Gimme Eighties Gourmet!
This original low-rise Deli Lane (there's a newer branch on Brickell, on the ground floor of one of downtown's skyscrapers) has been around since the 1980s, making it one of Miami's first purveyors of gentrified yuppie food: quiches and similar light entrées, vegetable salads consisting of lettuces other than iceberg, fruit salads consisting of fresh (noncanned!) fruits. Unlike most of the era's eateries, though, Deli Lane is still going strong. This is partly due to the new ravenous hordes attracted by the nearby Sunset Place complex. And it's partly because the pleasantly pink-and-green California-casual café has a relaxed feel, especially its extensive outdoor area. But mostly it's because the fare, though simple, remains reasonably priced and well done, with a number of unusual items not found in most light-bite eateries.
For instance: When was the last time you encountered a whole baked artichoke, filled with seasoned breadcrumb stuffing and served with not just the usual accompaniment of hot melted butter but also cold, creamy tarragon dipping sauce (for $6.95)? It's fun finger food to share, and with the platter of baked Brie with honey-soaked almonds plus truly fresh fruit salad, makes a lovely, savory lunch for three or four friends.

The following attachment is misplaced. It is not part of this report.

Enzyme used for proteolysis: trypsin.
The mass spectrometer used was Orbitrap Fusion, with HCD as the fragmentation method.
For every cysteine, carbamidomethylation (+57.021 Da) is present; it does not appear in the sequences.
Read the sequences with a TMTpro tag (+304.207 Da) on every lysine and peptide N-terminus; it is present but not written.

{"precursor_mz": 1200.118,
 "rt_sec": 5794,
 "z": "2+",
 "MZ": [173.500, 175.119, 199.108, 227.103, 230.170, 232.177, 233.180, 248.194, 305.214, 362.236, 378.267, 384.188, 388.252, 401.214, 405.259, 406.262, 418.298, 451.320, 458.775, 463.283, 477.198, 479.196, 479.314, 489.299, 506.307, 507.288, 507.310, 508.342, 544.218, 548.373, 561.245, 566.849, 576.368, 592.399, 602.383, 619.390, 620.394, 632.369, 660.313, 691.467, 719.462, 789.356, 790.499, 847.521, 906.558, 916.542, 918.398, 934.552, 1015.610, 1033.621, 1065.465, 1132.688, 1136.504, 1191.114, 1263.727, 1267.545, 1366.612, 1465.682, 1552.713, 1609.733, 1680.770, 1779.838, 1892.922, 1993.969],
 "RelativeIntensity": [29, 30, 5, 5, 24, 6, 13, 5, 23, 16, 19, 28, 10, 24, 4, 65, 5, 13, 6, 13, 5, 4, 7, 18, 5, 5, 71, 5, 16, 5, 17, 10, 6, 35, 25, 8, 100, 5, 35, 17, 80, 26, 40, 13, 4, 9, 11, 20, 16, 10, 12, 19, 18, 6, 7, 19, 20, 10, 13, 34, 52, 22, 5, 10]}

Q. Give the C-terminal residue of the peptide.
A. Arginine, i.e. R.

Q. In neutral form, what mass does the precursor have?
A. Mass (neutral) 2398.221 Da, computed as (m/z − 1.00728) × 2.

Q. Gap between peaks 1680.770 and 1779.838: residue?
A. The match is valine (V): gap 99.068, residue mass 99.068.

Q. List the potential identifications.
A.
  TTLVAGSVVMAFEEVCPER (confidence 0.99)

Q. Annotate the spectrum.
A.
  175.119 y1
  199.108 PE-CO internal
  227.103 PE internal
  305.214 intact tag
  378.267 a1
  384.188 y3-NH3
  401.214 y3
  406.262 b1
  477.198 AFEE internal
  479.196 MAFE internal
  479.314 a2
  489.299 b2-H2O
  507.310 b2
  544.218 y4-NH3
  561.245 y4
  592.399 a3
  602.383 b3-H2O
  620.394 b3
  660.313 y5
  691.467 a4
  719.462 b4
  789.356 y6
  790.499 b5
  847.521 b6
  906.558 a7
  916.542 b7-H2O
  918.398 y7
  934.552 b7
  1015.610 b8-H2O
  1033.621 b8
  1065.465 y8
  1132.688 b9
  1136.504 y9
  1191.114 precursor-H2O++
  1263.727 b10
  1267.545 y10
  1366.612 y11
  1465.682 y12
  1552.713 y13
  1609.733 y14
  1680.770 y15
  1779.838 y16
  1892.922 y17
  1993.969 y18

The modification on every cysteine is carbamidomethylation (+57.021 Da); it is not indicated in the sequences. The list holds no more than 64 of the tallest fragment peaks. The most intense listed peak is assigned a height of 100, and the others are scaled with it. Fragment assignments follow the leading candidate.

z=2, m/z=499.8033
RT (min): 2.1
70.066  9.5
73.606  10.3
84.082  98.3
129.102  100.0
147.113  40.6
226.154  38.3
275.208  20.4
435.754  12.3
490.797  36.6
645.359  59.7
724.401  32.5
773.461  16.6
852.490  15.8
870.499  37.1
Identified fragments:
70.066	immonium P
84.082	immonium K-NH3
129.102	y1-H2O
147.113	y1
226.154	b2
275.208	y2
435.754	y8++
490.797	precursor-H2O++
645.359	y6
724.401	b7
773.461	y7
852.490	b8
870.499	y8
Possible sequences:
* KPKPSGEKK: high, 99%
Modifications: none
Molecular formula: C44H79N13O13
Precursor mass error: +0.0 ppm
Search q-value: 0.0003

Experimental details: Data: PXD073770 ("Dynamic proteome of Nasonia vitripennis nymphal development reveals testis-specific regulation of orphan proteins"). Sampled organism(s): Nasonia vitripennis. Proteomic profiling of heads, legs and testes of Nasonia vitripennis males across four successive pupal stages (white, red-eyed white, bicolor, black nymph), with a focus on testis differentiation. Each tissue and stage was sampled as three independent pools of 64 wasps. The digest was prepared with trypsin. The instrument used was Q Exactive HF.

So popular in the early 1980s it was a cliché, quiche isn't as easy to find these days. But the Lane serves up four variations, all with flaky crusts and creamy filling. The vegetable version is especially recommended, its crunchy broccoli, peppers, and artichoke bits perfectly countering the richness of the custard and buttery shell. Quiches come with a generous portion of salad, either caesar or a more interesting mix (romaine plus spinach, arugula, chicory, cucumbers, and tomato) that works just as well with the thick, mild creamy caesar dressing.
With wood-oven pizzeria Blú almost next door, it might seem strange to order pizza at a deli. But Deli Lane's strong suit isn't authentic Italian pizza; it's Wolfgang Puck-esque designer pies. Though "traditional" tomato sauce/mozzarella pies are possible, a more scrumptious strategy is to order a "gourmet" ten-incher (both $5.95) with flavorful fresh pesto, tomato slices, and ricotta cheese, then ask for added tomato sauce (available upon request) and, for a small extra charge, mozzarella. The pungent pesto also stands up well to black Greek olives and onions.
Most unique, however, are some of Deli Lane's sandwich combos, the perennial favorite being a pressed duck hoagie ($8.95). This sounds kinda questionable if one thinks of Chinese-style sweet pressed duck, fatty and lacquered, combined with melted Brie, sautéed onions, and mayo. The "pressed," however, doesn't refer to the duck but to the whole sandwich, which is griddle-flattened like a Cuban sandwich. The treatment works even better with rich duck meat and Brie than with pork and lesser cheeses.
Still those with a craving for Asian tastes can satisfy those, too; a choice of deli salads (most pasta-based) comes with all specialty sandwiches, and the sesame chicken bowties, though more Asian-esque than Asian, are very tasty.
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